Music that changes lives
READERS of The Hunts Post are needed to help bring music to children of Uganda by backing a Huntingdon man s dream to set up potentially the first youth orchestra in east Africa. Philip Monk returned from Uganda determined to make a difference following a
READERS of The Hunts Post are needed to help bring music to children of Uganda by backing a Huntingdon man's dream to set up potentially the first youth orchestra in east Africa.
Philip Monk returned from Uganda determined to make a difference following a visit to the child he has been sponsoring for three years.
The 54-year-old formed his own charity and drew on his musical background to help set up a brass band in Mbale, Uganda's third largest town. Now, three years on, the band has 35 members and travels to villages up to 50 miles away to perform.
But Philip, of Woodlands, Huntingdon, is still not satisfied. He is now determined to expand the band into a full-scale youth orchestra.
"In this country we associate Africa with starvation and depravation, but in many of the main towns, the problem for young people is a lack of things to do," he said. "This lack of mental stimulation can often take children down the wrong path, and playing in a band gives them a new focus."
Members of the band are aged 11 to 18 and play with instruments bought and donated by the charity Philip established - Ugive2Uganda. The band members are instructed by a local music teacher, trained by a partner charity in Uganda.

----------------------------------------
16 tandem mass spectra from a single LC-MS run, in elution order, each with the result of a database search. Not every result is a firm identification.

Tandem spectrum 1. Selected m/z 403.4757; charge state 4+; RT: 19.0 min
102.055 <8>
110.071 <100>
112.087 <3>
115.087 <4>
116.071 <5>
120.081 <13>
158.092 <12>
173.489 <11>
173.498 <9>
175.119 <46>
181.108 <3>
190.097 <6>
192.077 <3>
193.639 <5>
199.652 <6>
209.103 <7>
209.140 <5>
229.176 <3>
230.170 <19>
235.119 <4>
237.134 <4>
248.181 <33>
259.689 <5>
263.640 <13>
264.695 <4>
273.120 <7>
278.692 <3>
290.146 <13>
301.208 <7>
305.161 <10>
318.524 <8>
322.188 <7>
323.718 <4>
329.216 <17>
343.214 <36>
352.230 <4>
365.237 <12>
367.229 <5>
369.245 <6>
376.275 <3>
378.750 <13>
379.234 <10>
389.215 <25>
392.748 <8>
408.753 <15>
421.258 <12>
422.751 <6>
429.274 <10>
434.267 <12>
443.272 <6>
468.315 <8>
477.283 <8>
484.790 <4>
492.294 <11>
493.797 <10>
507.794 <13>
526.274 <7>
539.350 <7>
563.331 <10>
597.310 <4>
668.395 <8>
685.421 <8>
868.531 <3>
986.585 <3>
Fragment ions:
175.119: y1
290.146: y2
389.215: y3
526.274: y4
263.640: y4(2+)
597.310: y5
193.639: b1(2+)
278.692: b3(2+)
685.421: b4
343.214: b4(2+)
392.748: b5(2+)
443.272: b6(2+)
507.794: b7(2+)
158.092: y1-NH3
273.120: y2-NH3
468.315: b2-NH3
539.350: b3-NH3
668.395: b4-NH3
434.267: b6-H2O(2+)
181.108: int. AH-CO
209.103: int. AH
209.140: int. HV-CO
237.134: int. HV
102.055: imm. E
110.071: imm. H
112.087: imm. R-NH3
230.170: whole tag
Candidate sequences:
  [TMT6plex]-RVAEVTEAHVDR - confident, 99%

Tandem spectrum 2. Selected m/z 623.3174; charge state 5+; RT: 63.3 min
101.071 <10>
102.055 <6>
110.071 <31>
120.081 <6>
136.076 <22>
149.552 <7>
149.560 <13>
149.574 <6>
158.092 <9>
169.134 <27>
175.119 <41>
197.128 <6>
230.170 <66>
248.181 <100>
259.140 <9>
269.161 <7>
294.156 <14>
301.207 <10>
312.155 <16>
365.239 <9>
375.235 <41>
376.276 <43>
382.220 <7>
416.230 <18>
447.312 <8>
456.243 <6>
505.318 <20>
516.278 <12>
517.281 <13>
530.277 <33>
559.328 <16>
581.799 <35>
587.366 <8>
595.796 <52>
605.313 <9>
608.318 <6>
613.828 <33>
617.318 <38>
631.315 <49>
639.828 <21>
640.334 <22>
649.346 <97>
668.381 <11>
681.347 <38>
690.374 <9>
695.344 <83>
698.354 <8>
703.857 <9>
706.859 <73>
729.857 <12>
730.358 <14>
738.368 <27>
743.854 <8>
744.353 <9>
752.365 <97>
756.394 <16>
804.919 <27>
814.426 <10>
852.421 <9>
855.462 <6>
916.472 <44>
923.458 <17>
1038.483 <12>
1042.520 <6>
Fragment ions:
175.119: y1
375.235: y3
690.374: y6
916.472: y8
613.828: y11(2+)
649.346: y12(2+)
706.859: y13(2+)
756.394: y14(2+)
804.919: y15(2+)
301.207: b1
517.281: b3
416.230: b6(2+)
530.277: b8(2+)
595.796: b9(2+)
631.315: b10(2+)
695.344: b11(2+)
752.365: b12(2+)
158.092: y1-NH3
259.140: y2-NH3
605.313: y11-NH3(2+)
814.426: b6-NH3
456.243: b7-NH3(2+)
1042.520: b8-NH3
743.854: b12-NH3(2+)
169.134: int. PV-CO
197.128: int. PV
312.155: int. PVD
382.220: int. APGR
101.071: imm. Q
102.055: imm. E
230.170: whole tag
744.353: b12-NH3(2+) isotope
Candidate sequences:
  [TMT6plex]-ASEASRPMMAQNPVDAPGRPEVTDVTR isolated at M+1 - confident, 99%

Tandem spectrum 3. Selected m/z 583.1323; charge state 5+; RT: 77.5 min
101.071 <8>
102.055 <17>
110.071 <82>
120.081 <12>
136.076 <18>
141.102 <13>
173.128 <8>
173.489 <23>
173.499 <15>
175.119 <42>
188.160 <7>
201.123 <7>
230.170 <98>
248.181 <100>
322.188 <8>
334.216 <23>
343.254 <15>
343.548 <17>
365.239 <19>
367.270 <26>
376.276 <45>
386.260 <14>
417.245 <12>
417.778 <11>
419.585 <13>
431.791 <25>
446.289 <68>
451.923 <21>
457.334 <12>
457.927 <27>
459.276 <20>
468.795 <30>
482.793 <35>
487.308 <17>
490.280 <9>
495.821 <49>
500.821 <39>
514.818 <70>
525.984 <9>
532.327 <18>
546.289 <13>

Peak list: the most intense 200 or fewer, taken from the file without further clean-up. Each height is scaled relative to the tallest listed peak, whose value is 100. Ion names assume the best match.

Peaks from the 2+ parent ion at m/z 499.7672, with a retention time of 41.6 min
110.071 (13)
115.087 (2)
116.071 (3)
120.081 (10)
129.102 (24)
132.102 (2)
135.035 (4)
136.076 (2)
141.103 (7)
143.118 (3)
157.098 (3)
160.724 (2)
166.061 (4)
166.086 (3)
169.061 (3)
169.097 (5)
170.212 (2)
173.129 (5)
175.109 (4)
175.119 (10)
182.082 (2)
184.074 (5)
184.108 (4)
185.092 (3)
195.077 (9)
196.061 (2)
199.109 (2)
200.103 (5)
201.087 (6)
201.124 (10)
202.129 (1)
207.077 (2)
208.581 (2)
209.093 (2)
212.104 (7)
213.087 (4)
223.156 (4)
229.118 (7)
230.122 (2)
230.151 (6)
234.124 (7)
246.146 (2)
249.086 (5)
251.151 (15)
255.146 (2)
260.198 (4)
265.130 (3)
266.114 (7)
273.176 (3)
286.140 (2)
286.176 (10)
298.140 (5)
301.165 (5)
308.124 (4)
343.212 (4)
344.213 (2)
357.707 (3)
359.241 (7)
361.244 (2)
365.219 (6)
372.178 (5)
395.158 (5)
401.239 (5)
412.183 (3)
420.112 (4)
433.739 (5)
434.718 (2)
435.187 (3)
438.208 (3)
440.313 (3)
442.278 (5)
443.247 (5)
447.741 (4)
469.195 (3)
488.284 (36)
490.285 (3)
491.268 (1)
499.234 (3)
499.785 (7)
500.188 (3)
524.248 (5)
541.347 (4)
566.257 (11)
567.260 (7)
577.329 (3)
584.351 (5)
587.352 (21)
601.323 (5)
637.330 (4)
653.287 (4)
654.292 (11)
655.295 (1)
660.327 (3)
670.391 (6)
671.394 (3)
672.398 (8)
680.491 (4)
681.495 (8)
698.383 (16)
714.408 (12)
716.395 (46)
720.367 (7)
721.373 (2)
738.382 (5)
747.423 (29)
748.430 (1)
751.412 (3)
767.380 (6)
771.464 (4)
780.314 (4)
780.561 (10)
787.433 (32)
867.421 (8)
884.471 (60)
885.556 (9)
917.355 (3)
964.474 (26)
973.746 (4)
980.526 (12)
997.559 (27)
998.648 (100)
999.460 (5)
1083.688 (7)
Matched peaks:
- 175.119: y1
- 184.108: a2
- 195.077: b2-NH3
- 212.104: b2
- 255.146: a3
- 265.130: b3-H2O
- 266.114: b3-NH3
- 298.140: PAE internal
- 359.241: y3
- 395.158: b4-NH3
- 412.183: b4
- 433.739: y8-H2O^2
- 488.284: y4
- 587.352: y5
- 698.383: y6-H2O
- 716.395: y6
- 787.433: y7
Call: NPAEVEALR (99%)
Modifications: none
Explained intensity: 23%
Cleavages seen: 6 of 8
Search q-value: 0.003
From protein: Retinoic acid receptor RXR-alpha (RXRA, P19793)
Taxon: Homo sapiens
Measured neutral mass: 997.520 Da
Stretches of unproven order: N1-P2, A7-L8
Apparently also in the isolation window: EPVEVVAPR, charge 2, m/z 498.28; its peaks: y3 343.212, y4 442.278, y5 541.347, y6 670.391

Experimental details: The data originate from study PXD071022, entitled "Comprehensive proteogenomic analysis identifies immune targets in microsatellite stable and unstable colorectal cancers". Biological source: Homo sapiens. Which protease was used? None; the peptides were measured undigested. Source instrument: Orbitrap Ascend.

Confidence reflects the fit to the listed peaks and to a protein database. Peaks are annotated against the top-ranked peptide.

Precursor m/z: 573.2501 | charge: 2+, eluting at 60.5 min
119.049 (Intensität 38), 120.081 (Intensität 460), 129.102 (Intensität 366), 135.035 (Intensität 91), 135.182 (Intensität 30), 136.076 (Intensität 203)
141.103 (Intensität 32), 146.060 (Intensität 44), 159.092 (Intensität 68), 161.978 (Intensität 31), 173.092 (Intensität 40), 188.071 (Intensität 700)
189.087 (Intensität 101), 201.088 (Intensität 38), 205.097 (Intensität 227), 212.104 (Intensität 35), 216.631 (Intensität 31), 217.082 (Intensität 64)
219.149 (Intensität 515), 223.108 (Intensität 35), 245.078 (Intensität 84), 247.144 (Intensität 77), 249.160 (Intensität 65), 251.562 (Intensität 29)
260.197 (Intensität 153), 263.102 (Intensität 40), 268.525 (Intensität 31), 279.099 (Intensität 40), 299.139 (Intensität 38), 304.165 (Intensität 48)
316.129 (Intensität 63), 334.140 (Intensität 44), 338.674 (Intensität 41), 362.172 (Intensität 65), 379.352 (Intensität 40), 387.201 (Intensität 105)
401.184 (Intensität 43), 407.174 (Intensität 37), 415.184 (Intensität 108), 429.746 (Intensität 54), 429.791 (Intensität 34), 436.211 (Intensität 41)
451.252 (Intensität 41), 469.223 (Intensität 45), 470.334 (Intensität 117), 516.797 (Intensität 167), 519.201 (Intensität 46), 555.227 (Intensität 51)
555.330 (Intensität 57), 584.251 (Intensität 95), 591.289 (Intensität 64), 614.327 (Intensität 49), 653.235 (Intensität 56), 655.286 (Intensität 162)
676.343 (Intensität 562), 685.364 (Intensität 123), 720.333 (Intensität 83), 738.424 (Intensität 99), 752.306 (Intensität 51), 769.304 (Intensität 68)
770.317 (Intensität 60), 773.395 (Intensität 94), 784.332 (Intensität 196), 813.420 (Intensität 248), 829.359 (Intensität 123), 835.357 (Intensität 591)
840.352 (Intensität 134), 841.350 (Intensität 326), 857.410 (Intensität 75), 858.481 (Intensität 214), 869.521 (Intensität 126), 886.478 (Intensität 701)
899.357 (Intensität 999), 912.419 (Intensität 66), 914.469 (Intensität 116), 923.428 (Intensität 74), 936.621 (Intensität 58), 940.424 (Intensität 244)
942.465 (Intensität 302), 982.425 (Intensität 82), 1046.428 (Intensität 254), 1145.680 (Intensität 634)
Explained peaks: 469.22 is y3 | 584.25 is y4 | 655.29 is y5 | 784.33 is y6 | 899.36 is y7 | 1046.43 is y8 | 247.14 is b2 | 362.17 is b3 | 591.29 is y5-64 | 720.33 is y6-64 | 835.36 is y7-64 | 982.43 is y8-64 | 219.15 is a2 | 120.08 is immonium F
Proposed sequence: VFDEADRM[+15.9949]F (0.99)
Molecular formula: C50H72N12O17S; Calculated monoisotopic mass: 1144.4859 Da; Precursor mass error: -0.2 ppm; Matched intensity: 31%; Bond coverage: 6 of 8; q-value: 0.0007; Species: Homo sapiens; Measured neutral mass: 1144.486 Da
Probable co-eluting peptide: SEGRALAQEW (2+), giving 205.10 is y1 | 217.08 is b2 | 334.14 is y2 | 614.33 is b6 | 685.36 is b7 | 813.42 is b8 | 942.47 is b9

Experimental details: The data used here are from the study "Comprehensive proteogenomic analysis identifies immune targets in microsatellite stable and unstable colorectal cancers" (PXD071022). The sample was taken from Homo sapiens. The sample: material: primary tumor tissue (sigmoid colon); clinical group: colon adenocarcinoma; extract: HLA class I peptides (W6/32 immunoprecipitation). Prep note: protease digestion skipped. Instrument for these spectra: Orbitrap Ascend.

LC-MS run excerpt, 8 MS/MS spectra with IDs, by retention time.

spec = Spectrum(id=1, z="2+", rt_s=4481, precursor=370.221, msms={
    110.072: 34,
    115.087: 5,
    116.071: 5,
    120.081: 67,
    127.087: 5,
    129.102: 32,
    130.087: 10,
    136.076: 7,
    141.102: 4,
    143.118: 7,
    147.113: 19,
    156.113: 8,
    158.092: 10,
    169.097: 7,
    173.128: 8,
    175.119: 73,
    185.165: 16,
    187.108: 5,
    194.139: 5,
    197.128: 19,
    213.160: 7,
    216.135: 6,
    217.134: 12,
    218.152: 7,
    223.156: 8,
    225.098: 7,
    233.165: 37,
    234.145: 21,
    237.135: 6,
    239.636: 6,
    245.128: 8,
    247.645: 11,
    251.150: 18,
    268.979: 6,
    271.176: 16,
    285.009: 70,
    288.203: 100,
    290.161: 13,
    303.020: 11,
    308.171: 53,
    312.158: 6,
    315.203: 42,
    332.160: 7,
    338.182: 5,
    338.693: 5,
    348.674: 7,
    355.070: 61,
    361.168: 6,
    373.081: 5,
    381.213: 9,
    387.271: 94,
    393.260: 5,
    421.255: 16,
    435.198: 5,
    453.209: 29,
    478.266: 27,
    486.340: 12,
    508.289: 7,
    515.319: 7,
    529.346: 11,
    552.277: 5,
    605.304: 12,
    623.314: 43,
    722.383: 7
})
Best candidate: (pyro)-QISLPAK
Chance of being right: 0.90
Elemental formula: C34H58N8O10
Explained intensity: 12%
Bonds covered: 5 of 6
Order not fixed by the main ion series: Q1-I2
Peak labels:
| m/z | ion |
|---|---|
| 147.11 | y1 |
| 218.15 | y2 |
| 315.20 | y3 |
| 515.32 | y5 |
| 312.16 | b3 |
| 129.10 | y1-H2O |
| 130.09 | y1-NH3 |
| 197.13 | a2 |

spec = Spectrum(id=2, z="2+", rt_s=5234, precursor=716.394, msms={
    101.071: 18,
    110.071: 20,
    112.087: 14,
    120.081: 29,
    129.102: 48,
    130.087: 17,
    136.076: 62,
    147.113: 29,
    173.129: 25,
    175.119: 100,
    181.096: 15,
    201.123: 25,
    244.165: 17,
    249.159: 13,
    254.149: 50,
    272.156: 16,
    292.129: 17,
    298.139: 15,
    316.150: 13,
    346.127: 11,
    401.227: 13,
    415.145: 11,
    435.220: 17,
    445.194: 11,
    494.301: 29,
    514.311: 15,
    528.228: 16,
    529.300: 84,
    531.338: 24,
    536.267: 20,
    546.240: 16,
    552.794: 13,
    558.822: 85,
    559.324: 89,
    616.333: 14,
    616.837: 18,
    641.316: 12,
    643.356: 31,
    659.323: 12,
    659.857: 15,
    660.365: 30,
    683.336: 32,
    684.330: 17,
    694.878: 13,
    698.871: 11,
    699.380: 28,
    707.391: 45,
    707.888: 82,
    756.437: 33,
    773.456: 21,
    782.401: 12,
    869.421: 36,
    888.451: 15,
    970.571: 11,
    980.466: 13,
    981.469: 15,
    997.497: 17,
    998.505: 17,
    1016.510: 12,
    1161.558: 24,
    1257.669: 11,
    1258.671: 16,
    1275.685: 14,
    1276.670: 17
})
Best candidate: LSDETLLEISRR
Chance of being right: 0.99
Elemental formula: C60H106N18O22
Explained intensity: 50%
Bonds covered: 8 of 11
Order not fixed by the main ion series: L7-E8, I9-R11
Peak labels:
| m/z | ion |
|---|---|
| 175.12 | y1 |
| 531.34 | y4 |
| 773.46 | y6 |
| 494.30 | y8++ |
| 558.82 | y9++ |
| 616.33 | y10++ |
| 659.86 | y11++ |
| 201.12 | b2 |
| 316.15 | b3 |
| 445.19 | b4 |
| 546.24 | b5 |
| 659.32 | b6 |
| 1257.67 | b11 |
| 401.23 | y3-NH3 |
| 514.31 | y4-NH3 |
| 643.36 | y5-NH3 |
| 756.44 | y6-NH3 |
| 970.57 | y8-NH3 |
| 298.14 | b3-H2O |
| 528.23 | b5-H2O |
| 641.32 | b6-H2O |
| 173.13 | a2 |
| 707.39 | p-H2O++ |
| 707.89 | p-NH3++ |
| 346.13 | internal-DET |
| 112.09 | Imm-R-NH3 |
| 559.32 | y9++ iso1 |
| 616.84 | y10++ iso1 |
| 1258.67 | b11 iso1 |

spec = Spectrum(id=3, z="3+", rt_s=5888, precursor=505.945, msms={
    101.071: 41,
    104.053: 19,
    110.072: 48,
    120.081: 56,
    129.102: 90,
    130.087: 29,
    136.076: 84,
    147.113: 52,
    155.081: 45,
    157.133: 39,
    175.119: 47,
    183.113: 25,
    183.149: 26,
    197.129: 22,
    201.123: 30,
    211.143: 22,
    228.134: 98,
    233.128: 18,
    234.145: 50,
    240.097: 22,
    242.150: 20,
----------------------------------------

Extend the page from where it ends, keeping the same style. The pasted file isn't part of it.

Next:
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Philip, who works for the Royal Mail's website, added: "Many more children are extremely keen to get involved and there is a long waiting list for youngsters anxious to join, but the capacity for them is not there at present because we do not have enough instruments.
"One of the best things about the band is that half of all fees received for their performances are distributed amongst the band members, and the rest goes to local charity."
In 2005, some members of the band were involved in a serious accident after using a taxi with faulty brakes to get to a concert.
Philip was so moved by the incident that he applied to every group he could think of to raise £10,000 to pay for a minibus, which is still used by the band today.
Philip lived in Ramsey Forty Foot for six years, and plays cornet with the Waterbeach brass band in Cambridge.
He is already half way to raising the £3,200 needed to pay for a large shipping container to transfer the extra instruments needed out to Uganda. He said: "The cost of a full set of 100 orchestral instruments is around £15,000, unless that can be offset by donations of spare instruments.
"I would appeal to people to help make a difference by offering any old instruments they no longer have use of or a cash donation. It really does change lives."
How to help:
The band already has a number of brass instruments, but the orchestra needs just about everything else, from percussion right through to woodwind and string instruments.
Donations of instruments, which are in good working order, can be made directly to Philip Monk by calling 07801930404. Alternatively, if you are passing through Huntingdon, feel free to drop off the instruments in The Hunts Post office in the High Street and we will pass them on.
Cash donations towards the project can also be made through calling Philip or by visiting his charity's website at www.ugive2uganda.org